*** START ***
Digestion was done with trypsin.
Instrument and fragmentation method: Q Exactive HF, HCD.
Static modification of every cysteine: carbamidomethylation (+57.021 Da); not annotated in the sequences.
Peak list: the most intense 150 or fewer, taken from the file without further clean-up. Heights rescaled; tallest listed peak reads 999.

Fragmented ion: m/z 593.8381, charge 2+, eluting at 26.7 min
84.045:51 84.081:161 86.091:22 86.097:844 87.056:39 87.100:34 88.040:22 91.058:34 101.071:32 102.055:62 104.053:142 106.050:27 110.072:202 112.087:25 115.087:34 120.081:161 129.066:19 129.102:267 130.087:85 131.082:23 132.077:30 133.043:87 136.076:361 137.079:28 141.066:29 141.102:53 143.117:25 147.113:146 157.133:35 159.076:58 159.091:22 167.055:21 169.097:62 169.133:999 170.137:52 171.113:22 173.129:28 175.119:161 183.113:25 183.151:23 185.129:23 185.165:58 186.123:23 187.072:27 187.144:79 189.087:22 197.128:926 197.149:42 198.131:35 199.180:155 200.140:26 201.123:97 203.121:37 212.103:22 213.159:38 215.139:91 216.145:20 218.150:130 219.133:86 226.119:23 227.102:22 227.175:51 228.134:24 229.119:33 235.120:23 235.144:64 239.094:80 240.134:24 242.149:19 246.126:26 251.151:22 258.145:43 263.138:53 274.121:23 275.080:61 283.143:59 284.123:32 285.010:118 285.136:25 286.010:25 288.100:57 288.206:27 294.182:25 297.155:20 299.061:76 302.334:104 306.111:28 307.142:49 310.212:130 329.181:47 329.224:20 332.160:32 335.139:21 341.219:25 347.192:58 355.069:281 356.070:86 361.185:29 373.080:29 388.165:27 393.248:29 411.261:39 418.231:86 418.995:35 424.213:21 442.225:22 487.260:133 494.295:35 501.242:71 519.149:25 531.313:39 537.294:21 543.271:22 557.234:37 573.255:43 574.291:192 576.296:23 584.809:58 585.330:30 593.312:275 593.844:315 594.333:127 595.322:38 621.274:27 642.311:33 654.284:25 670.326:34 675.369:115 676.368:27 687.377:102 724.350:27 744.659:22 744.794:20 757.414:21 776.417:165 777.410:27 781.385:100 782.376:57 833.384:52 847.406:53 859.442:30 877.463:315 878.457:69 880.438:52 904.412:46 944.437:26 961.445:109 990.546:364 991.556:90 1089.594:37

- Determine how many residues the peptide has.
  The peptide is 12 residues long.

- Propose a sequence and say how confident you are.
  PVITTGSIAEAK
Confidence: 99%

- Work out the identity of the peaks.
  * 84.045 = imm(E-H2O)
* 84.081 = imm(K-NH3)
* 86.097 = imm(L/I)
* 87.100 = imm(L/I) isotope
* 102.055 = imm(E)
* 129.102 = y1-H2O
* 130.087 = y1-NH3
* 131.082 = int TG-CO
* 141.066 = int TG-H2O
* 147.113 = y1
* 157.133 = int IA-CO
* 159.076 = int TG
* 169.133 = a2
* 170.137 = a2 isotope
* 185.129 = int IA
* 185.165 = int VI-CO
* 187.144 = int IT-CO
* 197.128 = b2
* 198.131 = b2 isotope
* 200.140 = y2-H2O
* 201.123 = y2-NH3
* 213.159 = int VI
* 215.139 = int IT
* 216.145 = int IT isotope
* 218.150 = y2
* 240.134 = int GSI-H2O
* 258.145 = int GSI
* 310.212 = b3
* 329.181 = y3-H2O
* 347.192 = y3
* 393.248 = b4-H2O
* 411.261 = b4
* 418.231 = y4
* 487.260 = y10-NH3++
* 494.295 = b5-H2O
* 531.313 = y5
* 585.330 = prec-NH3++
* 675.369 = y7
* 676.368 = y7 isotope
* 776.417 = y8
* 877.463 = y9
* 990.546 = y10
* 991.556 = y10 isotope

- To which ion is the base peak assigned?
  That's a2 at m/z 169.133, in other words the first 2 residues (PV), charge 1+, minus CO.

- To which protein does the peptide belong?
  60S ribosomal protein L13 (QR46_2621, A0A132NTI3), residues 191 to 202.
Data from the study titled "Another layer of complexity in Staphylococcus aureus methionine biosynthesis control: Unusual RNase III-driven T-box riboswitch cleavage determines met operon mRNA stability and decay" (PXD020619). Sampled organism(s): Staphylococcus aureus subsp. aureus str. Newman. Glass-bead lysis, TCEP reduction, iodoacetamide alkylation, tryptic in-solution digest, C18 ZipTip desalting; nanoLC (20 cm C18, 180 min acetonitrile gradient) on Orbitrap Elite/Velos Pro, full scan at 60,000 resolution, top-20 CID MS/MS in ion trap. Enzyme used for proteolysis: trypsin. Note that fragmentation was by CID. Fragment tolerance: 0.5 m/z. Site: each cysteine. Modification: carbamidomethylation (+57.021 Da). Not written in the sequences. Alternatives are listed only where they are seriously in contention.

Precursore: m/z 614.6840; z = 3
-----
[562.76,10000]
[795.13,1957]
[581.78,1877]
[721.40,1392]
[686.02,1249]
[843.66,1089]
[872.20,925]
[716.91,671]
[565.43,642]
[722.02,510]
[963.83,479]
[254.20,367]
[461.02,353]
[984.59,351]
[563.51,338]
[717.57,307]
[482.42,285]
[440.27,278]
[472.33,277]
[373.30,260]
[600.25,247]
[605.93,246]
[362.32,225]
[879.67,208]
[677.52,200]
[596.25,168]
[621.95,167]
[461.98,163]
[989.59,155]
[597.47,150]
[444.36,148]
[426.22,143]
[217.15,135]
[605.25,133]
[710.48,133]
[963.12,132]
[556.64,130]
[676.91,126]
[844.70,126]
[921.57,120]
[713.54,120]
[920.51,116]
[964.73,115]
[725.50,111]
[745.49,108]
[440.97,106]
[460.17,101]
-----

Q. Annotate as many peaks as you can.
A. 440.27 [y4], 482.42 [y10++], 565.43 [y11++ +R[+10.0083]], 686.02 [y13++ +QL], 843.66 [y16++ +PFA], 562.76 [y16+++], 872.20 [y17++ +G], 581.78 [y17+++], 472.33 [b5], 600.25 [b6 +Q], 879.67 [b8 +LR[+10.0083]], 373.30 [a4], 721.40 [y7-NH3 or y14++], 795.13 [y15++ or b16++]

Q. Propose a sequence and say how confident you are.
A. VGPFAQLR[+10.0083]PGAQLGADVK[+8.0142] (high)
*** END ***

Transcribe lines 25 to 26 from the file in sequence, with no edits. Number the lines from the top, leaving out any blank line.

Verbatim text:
* 169.133 = a2
* 170.137 = a2 isotope